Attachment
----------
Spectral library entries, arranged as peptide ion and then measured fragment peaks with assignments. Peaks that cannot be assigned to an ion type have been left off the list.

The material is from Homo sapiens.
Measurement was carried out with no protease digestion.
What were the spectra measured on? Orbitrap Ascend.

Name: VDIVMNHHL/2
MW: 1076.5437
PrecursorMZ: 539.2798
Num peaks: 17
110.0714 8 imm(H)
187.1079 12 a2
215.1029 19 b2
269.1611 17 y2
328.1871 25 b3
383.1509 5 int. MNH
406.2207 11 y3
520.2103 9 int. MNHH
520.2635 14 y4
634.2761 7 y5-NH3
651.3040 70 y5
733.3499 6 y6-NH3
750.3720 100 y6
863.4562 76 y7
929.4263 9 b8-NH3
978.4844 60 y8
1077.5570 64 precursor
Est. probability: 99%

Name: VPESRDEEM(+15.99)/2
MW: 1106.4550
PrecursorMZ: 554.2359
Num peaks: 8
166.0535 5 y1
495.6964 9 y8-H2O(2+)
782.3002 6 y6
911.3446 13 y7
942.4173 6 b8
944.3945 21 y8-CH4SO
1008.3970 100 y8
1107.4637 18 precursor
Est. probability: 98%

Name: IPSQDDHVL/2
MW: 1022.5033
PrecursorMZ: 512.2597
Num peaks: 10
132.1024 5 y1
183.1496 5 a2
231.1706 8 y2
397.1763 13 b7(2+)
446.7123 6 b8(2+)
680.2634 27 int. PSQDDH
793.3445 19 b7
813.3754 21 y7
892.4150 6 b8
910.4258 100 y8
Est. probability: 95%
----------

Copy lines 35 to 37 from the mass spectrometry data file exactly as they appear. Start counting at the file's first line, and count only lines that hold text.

942.4173 6 b8
944.3945 21 y8-CH4SO
1008.3970 100 y8